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NASA's Mars Exploration Rover Opportunity observed this outcrop on the "Murray Ridge" portion of the rim of Endeavour Crater as the rover approached the 10th anniversary of its landing on Mars.
01.03.2014
Outcrop on 'Murray Ridge' Section of Martian Crater Rim (False Color)
NASA's Mars Exploration Rover Opportunity observed this outcrop on the "Murray Ridge" portion of the rim of Endeavour Crater as the rover approached the 10th anniversary of its landing on Mars.

Opportunity used its Panoramic Camera (Pancam) during the 3,494th to 3,496th Martian days, or sols, of its work on Mars (Nov. 21 to Nov. 23, 2013) to take the images combined into this view. The scene includes an outcrop called "Moreton Island," which the rover imaged to help researchers choose a target for contact investigation with tools on the rover's robotic arm.

The view merges exposures taken through three of the Pancam's color filters, centered on wavelengths of 753 nanometers (near-infrared), 535 nanometers (green) and 432 nanometers (violet). It is presented in false color to emphasize subtle color differences among the materials on the Martian surface.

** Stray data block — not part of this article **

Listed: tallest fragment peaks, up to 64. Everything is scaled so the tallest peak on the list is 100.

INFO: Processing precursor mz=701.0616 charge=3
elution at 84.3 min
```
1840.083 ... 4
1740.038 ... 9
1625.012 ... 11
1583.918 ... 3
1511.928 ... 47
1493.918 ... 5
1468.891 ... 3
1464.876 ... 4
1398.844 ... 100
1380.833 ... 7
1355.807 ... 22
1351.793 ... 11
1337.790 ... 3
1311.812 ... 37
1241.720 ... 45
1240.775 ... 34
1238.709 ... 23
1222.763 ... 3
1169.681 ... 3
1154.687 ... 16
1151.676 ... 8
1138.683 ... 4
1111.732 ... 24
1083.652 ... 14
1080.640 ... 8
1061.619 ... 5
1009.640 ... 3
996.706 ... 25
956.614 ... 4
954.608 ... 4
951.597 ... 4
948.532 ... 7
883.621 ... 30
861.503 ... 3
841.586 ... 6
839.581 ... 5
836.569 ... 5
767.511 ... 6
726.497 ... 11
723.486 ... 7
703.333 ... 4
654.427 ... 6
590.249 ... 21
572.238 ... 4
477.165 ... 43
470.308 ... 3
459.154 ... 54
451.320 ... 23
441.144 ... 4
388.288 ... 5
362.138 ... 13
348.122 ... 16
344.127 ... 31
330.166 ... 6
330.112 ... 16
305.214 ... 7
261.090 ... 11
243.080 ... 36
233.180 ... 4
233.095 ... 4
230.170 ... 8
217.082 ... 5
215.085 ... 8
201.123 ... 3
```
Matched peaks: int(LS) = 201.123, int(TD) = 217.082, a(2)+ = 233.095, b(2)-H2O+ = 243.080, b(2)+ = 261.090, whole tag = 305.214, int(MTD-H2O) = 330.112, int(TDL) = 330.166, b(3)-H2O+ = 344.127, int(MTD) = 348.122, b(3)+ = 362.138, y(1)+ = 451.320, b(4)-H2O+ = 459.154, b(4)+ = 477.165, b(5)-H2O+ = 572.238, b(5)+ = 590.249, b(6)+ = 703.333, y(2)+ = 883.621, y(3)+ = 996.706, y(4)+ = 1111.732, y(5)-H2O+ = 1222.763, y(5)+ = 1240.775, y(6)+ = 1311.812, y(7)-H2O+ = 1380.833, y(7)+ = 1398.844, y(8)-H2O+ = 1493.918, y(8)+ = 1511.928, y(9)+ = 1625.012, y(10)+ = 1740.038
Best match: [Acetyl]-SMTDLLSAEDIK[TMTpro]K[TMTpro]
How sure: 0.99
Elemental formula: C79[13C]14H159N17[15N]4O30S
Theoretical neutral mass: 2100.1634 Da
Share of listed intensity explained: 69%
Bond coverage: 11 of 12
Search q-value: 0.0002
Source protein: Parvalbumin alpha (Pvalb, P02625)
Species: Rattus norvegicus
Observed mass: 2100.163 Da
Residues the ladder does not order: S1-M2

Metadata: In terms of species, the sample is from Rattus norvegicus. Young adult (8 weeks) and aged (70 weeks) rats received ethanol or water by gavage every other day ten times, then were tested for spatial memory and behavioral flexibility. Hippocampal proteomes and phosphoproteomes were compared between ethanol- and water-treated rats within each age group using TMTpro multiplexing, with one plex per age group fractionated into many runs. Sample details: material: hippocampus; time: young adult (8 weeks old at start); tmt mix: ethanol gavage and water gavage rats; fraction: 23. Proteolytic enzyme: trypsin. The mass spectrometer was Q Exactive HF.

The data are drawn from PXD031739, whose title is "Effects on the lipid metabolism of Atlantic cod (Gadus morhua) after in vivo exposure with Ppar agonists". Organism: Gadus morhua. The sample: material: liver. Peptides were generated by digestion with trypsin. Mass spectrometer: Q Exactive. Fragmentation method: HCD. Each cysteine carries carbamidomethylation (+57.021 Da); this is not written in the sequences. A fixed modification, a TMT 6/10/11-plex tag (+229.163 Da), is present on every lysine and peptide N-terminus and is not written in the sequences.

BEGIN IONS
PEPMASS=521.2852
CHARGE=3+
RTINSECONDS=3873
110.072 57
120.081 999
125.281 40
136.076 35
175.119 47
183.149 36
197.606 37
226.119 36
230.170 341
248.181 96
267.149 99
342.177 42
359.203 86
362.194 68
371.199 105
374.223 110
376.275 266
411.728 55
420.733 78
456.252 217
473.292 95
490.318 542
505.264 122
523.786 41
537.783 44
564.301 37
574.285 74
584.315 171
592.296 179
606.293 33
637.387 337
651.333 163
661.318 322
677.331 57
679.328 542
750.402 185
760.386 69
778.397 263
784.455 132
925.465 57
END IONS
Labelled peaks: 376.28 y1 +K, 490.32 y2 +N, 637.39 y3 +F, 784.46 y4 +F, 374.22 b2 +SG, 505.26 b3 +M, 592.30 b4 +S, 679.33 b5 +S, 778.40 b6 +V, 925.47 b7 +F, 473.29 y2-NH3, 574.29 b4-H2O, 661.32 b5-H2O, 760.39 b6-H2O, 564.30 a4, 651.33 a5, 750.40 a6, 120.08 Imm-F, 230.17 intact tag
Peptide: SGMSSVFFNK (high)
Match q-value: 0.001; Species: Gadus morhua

Opportunity landed on Mars on Jan. 25, 2004, Universal Time (Jan. 24, 2004, PST). Spirit, the other twin rover sent by NASA's Mars Exploration Rover Project, landed on Jan. 4, 2004, UT (Jan. 3, 2004, PST). Both missions were planned for durations of three months on Mars. Spirit worked for six years and Opportunity is still exploring in January 2014.

Image Credit: NASA/JPL-Caltech/Cornell Univ./Arizona State Univ.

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